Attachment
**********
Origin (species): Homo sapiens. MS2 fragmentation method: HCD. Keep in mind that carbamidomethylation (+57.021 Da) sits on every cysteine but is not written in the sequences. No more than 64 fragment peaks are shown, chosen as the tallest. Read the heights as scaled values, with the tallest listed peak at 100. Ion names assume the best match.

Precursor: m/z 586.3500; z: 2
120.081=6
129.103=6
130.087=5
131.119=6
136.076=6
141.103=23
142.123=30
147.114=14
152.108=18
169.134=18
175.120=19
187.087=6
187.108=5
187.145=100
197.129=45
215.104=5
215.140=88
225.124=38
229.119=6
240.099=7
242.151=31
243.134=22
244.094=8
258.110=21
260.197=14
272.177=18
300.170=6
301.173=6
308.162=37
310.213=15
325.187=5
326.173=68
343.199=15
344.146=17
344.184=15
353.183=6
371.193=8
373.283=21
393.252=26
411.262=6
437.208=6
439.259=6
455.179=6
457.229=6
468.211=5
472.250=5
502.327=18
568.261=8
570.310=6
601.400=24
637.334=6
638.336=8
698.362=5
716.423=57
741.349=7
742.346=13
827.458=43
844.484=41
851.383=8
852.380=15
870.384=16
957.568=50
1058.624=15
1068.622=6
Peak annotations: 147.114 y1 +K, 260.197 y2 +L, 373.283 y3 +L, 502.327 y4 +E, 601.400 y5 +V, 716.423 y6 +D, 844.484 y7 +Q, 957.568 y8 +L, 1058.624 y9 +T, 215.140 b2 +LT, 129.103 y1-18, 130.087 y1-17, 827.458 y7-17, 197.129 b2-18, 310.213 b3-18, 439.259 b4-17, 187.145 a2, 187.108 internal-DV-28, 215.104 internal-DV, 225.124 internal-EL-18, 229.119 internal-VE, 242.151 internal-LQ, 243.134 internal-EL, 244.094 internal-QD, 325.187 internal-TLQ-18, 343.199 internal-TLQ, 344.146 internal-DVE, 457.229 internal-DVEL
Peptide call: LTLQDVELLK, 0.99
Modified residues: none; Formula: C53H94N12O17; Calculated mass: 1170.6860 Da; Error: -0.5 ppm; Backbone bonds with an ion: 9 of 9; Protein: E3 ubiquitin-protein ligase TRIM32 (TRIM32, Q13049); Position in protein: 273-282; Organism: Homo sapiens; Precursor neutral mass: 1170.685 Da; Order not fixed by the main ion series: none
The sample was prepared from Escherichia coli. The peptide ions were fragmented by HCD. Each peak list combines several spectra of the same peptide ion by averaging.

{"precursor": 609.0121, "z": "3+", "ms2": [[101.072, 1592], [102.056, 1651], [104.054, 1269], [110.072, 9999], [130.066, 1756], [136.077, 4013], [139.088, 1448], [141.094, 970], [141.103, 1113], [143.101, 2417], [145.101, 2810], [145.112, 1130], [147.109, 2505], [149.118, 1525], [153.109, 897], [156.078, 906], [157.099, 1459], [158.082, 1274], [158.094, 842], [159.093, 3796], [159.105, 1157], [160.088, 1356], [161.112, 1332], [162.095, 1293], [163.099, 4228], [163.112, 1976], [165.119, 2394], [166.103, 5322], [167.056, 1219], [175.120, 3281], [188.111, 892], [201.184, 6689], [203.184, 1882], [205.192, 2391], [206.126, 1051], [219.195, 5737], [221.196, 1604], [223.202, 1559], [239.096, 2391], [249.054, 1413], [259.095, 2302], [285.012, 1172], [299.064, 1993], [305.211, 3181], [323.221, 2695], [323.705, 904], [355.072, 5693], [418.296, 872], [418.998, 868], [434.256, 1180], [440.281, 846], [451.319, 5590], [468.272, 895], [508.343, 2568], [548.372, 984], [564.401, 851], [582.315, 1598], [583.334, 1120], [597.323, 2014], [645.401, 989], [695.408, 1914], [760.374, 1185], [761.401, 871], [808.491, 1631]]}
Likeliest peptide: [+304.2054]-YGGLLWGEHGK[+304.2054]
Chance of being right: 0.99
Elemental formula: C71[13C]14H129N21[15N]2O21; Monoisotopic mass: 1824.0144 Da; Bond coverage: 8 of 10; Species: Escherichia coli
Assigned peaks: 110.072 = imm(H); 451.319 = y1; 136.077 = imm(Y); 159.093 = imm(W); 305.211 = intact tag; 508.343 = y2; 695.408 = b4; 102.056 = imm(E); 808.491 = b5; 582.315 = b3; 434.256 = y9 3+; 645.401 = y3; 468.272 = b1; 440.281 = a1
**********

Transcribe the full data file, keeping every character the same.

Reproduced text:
Origin (species): Homo sapiens. MS2 fragmentation method: HCD. Keep in mind that carbamidomethylation (+57.021 Da) sits on every cysteine but is not written in the sequences. No more than 64 fragment peaks are shown, chosen as the tallest. Read the heights as scaled values, with the tallest listed peak at 100. Ion names assume the best match.

Precursor: m/z 586.3500; z: 2
120.081=6
129.103=6
130.087=5
131.119=6
136.076=6
141.103=23
142.123=30
147.114=14
152.108=18
169.134=18
175.120=19
187.087=6
187.108=5
187.145=100
197.129=45
215.104=5
215.140=88
225.124=38
229.119=6
240.099=7
242.151=31
243.134=22
244.094=8
258.110=21
260.197=14
272.177=18
300.170=6
301.173=6
308.162=37
310.213=15
325.187=5
326.173=68
343.199=15
344.146=17
344.184=15
353.183=6
371.193=8
373.283=21
393.252=26
411.262=6
437.208=6
439.259=6
455.179=6
457.229=6
468.211=5
472.250=5
502.327=18
568.261=8
570.310=6
601.400=24
637.334=6
638.336=8
698.362=5
716.423=57
741.349=7
742.346=13
827.458=43
844.484=41
851.383=8
852.380=15
870.384=16
957.568=50
1058.624=15
1068.622=6
Peak annotations: 147.114 y1 +K, 260.197 y2 +L, 373.283 y3 +L, 502.327 y4 +E, 601.400 y5 +V, 716.423 y6 +D, 844.484 y7 +Q, 957.568 y8 +L, 1058.624 y9 +T, 215.140 b2 +LT, 129.103 y1-18, 130.087 y1-17, 827.458 y7-17, 197.129 b2-18, 310.213 b3-18, 439.259 b4-17, 187.145 a2, 187.108 internal-DV-28, 215.104 internal-DV, 225.124 internal-EL-18, 229.119 internal-VE, 242.151 internal-LQ, 243.134 internal-EL, 244.094 internal-QD, 325.187 internal-TLQ-18, 343.199 internal-TLQ, 344.146 internal-DVE, 457.229 internal-DVEL
Peptide call: LTLQDVELLK, 0.99
Modified residues: none; Formula: C53H94N12O17; Calculated mass: 1170.6860 Da; Error: -0.5 ppm; Backbone bonds with an ion: 9 of 9; Protein: E3 ubiquitin-protein ligase TRIM32 (TRIM32, Q13049); Position in protein: 273-282; Organism: Homo sapiens; Precursor neutral mass: 1170.685 Da; Order not fixed by the main ion series: none
The sample was prepared from Escherichia coli. The peptide ions were fragmented by HCD. Each peak list combines several spectra of the same peptide ion by averaging.

{"precursor": 609.0121, "z": "3+", "ms2": [[101.072, 1592], [102.056, 1651], [104.054, 1269], [110.072, 9999], [130.066, 1756], [136.077, 4013], [139.088, 1448], [141.094, 970], [141.103, 1113], [143.101, 2417], [145.101, 2810], [145.112, 1130], [147.109, 2505], [149.118, 1525], [153.109, 897], [156.078, 906], [157.099, 1459], [158.082, 1274], [158.094, 842], [159.093, 3796], [159.105, 1157], [160.088, 1356], [161.112, 1332], [162.095, 1293], [163.099, 4228], [163.112, 1976], [165.119, 2394], [166.103, 5322], [167.056, 1219], [175.120, 3281], [188.111, 892], [201.184, 6689], [203.184, 1882], [205.192, 2391], [206.126, 1051], [219.195, 5737], [221.196, 1604], [223.202, 1559], [239.096, 2391], [249.054, 1413], [259.095, 2302], [285.012, 1172], [299.064, 1993], [305.211, 3181], [323.221, 2695], [323.705, 904], [355.072, 5693], [418.296, 872], [418.998, 868], [434.256, 1180], [440.281, 846], [451.319, 5590], [468.272, 895], [508.343, 2568], [548.372, 984], [564.401, 851], [582.315, 1598], [583.334, 1120], [597.323, 2014], [645.401, 989], [695.408, 1914], [760.374, 1185], [761.401, 871], [808.491, 1631]]}
Likeliest peptide: [+304.2054]-YGGLLWGEHGK[+304.2054]
Chance of being right: 0.99
Elemental formula: C71[13C]14H129N21[15N]2O21; Monoisotopic mass: 1824.0144 Da; Bond coverage: 8 of 10; Species: Escherichia coli
Assigned peaks: 110.072 = imm(H); 451.319 = y1; 136.077 = imm(Y); 159.093 = imm(W); 305.211 = intact tag; 508.343 = y2; 695.408 = b4; 102.056 = imm(E); 808.491 = b5; 582.315 = b3; 434.256 = y9 3+; 645.401 = y3; 468.272 = b1; 440.281 = a1